Nov. 5, 2010 Estimating the long-term impact of agriculture on land is tricky when you don't have much information about what a field was like before it was farmed. Some fields in Missouri started producing crops more than a century ago -- long before anyone kept detailed records about the physical and chemical properties of the soil in a field.
Researchers can't go back in time to revisit old fields in their pristine state, but a University of Missouri graduate student did perhaps the next best thing, using a detailed computer model to simulate, year-by-year, the effects of 100 years of farming on claypan soils.
This can help determine the impact of certain conservation practices on farmland's crop yields and soil and water quality, said Ashish Mudgal, who recently completed his doctorate in soil science at MU.
Mudgal took detailed measurements of the soil properties of two 80-acre claypan fields in Missouri -- a never-farmed native prairie managed by MU and a field that had been under cultivation for more than a century and is currently managed by the USDA's Agricultural Research Service (ARS). These served as "before" and "after" snapshots to calibrate the model. He also made use of satellite images and aerial photographs taken between 1930 and 1990.
Mudgal incorporated the data into a model developed by researchers at Texas A&M University called APEX (Agricultural Policy Environment eXtender). The simulation estimated changes in runoff, erosion, and the flow of sediment, nutrients and herbicides.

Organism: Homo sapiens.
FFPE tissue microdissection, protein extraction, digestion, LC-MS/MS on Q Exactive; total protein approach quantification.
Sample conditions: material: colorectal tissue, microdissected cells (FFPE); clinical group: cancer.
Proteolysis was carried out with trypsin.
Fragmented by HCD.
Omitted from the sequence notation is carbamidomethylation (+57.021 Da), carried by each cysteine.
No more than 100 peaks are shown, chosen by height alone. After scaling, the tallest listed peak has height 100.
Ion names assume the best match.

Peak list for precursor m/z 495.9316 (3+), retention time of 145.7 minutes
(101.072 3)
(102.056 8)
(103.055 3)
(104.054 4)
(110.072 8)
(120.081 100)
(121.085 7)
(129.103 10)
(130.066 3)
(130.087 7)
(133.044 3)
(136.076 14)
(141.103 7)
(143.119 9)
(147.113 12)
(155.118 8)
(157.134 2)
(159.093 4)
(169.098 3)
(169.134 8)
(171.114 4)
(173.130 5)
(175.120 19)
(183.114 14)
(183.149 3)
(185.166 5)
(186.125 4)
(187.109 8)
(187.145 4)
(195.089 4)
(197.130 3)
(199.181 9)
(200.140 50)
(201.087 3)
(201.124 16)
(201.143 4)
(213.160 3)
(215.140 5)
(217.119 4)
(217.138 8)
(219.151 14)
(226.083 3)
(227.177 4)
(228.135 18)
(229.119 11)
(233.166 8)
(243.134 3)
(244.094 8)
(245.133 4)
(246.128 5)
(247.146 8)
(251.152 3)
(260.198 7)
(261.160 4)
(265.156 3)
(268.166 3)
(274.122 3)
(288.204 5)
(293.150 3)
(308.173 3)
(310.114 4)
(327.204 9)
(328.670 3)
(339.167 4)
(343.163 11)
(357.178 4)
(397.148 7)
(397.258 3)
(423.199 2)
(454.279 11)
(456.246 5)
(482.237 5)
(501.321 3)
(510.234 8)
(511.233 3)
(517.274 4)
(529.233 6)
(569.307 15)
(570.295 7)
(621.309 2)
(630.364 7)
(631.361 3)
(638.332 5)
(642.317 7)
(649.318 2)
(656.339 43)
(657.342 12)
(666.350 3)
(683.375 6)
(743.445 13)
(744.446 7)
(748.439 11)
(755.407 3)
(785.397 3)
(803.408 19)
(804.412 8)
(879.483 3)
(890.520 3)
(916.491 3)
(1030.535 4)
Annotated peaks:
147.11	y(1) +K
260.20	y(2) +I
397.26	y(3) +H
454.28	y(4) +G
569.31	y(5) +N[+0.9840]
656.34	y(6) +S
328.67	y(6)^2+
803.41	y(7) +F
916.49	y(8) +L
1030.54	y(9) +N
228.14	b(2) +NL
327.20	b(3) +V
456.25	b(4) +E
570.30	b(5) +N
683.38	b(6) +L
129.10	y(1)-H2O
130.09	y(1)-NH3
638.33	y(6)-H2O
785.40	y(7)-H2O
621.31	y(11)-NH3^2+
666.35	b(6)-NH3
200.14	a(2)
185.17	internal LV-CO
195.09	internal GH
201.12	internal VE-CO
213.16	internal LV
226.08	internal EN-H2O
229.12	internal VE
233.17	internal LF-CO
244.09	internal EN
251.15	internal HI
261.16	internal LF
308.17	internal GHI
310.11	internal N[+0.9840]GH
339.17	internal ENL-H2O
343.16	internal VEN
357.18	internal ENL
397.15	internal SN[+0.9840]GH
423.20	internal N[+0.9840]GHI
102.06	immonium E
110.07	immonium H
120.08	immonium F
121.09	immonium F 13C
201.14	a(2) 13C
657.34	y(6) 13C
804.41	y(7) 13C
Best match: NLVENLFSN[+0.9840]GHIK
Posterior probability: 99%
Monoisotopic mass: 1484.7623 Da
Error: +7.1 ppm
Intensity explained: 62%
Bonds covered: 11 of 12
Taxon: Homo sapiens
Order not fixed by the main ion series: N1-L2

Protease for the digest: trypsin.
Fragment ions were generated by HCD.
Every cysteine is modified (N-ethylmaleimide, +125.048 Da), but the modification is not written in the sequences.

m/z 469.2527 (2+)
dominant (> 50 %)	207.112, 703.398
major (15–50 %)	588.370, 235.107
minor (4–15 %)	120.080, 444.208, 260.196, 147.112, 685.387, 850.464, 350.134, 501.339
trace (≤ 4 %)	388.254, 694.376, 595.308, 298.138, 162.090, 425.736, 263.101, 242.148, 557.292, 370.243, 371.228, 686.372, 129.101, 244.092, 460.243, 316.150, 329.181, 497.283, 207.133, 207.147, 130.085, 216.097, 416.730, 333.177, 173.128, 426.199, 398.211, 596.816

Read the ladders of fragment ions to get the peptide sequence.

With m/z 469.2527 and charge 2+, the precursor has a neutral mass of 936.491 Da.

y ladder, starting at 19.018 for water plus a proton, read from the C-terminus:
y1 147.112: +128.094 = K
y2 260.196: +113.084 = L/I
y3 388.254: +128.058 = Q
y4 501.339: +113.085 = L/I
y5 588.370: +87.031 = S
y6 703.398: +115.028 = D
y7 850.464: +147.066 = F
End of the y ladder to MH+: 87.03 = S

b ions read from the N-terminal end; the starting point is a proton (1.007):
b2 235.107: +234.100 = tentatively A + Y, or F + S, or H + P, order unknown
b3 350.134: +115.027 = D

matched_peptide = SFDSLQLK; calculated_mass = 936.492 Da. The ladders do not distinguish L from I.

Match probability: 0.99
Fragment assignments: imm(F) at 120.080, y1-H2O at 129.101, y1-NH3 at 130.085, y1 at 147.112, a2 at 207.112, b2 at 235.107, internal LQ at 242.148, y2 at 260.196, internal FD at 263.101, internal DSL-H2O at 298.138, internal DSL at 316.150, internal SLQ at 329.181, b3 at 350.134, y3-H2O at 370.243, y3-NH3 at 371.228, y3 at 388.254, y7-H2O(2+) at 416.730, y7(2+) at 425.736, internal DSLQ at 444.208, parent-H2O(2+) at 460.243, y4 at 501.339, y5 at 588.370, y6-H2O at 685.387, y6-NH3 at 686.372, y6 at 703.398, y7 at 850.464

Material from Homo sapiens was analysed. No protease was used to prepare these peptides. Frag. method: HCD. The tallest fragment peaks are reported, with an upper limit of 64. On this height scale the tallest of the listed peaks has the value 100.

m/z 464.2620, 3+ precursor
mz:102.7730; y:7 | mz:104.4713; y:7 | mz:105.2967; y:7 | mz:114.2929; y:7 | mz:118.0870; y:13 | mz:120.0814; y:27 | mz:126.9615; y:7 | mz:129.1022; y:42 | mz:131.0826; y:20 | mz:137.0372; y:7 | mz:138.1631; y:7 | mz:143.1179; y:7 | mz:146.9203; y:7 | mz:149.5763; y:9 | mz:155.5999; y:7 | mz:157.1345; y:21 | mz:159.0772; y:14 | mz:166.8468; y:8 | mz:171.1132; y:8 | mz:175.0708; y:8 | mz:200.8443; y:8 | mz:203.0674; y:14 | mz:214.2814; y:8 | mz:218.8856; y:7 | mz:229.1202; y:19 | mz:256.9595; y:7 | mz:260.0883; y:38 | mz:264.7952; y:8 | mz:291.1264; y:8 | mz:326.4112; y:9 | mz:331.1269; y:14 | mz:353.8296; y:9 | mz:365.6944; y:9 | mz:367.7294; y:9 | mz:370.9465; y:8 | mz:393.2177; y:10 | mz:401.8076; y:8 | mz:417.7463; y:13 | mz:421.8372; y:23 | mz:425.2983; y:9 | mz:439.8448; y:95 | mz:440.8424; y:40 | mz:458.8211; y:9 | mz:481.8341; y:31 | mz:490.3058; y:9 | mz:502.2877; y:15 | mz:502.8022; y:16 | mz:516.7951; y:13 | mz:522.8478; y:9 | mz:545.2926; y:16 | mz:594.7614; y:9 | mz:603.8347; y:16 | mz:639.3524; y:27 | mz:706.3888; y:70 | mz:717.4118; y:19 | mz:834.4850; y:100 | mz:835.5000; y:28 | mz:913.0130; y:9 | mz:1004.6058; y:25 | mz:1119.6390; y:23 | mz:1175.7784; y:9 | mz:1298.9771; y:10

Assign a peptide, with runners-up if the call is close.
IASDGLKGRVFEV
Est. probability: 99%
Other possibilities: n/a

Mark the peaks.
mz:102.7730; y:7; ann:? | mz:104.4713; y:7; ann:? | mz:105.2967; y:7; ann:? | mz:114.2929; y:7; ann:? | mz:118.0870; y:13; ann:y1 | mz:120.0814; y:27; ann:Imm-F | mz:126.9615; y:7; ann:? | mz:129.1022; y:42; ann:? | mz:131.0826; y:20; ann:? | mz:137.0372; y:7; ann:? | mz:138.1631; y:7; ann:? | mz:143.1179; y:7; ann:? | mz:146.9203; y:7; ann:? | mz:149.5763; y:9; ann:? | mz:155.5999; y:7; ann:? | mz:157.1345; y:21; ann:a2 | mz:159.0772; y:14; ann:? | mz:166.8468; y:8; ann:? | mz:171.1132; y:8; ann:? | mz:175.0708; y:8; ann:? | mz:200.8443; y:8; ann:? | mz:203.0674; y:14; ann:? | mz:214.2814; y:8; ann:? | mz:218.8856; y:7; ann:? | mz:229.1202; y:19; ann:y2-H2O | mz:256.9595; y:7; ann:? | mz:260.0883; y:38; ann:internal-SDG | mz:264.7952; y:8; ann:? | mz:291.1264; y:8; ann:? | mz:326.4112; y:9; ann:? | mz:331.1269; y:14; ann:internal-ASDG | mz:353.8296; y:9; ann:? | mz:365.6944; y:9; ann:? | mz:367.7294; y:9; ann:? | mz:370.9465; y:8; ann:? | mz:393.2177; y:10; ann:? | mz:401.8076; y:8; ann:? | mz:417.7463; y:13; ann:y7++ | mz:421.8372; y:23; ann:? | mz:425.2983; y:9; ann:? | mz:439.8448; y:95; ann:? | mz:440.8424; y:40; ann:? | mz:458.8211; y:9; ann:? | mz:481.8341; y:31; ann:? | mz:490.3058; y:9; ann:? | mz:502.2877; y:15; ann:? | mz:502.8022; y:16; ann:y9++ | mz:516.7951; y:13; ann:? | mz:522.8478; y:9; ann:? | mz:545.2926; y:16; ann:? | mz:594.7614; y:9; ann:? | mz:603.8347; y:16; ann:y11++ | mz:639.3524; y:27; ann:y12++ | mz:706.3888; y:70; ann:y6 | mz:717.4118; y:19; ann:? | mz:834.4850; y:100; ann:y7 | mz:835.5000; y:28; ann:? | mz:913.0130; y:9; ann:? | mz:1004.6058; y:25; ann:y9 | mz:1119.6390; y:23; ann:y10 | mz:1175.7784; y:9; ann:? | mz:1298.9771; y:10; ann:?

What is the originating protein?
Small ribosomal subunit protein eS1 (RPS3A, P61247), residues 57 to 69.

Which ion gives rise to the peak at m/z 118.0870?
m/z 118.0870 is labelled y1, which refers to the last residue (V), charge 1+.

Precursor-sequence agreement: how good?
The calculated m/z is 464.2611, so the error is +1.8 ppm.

After 100 simulated years of row-crop farming, the model showed an 82 percent increase in the average annual amount of the herbicide atrazine in runoff. Corn yields declined by 39 percent and soybean yields fell by 75 percent.
"These results show that the restoration of agricultural lands would be beneficial not only to enhance crop yields but also to reduce nonpoint-source pollution," Mudgal said.
The study also indicates that on claypan soils, the land that often causes the most environmental challenges when farmed tends to be less productive as well.
Findings from simulations like this can help farmers, policymakers and conservation agents make informed decisions about best practices for managing farmland to reduce the environmental impact and enhance productivity.
The study was funded in part by the USDA's Conservation Effects Assessment Project (CEAP), a long-range national effort to measure the impact of conservation practices and programs on agricultural land and water quality.
Programs such as the USDA's Conservation Reserve Program provide farmers and ranchers financial incentives to retire areas of farmland for a certain length of time and/or implement conservation practices such as terraces, hedges of native grasses and plant buffers that filter nutrients, sediment and other pollutants from runoff.
Conservation practices can't replace soil that has been lost over time, but they can return properties such as the soil's water infiltration capacity to something closer to the original state.
Through studies such as Mudgal's, CEAP seeks to devise scientifically sound tools to gauge the effectiveness of conservation practices, which are designed to control erosion, maintain soil productivity, protect watersheds and enhance wildlife habitat.
This can provide guidance for bringing retired land back into production and for targeting conservation efforts where they can do the most good, Mudgal said.
Mudgal's faculty advisers were Claire Baffaut, an ARS research hydrologist based at MU, and Stephen Anderson, MU professor of soil science.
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